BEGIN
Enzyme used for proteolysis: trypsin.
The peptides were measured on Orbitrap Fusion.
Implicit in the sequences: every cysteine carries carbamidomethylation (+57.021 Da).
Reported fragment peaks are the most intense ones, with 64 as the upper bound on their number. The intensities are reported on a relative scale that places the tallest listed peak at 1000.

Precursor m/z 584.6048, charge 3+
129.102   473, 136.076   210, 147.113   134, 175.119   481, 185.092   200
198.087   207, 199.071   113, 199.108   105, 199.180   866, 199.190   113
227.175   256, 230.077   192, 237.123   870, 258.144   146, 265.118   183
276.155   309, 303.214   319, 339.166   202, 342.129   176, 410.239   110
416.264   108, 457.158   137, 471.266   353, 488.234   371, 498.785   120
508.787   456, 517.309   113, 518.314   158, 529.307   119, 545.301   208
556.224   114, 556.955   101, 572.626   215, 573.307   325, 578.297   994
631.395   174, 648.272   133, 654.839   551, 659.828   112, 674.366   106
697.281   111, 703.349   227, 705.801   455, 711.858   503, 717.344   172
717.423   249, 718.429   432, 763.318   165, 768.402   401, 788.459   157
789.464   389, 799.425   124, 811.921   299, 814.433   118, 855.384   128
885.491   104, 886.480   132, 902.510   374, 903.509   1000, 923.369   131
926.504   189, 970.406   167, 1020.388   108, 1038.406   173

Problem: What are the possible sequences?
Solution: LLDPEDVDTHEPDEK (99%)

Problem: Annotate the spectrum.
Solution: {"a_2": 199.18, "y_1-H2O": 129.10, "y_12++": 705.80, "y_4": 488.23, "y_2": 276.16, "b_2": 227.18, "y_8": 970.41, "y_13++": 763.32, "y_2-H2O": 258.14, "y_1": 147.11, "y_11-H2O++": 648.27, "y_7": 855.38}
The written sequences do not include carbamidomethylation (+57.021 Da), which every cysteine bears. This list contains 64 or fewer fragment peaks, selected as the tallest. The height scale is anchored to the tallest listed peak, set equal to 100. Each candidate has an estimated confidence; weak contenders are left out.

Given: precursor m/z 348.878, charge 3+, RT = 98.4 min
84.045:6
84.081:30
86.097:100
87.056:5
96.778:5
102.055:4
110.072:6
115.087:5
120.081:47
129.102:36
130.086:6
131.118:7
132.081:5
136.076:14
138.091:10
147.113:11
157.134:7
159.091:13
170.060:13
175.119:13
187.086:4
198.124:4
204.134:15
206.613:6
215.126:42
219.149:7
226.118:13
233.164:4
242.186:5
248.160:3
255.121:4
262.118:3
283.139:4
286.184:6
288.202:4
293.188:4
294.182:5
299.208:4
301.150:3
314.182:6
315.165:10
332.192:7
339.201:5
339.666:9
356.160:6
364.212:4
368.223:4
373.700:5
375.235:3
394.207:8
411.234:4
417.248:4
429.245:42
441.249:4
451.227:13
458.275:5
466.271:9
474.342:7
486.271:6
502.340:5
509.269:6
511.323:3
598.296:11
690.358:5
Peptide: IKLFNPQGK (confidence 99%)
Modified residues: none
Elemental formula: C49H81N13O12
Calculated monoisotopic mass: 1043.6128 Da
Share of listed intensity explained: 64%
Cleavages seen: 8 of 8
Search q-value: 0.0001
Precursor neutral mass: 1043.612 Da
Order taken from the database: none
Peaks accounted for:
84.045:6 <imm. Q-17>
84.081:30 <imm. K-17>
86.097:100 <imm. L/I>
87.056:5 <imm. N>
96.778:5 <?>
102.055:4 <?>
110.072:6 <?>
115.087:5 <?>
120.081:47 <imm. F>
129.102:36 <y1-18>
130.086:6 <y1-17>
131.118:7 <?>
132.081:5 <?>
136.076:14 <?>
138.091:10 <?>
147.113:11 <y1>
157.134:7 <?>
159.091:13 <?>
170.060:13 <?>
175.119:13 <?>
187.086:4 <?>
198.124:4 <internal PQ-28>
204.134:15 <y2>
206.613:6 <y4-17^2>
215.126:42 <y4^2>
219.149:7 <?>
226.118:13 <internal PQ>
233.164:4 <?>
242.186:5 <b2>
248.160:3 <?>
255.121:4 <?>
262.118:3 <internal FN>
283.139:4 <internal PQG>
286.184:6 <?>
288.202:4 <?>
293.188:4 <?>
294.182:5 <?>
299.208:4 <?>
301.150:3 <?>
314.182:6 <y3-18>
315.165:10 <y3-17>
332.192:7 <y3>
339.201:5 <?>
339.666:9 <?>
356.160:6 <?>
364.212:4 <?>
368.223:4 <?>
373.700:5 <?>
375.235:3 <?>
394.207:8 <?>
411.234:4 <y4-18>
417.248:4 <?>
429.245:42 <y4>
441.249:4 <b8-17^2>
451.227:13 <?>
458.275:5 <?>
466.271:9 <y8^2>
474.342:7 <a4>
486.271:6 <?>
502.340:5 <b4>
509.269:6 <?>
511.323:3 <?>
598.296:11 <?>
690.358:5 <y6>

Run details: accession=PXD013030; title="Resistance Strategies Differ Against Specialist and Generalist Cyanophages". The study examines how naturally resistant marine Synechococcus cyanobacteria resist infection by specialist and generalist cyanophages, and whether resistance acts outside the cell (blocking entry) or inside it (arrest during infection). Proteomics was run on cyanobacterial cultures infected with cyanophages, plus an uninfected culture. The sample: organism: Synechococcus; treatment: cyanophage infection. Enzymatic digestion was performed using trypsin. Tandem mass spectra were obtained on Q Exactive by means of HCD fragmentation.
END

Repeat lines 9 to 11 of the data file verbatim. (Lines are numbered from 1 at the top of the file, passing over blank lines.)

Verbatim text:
276.155   309, 303.214   319, 339.166   202, 342.129   176, 410.239   110
416.264   108, 457.158   137, 471.266   353, 488.234   371, 498.785   120
508.787   456, 517.309   113, 518.314   158, 529.307   119, 545.301   208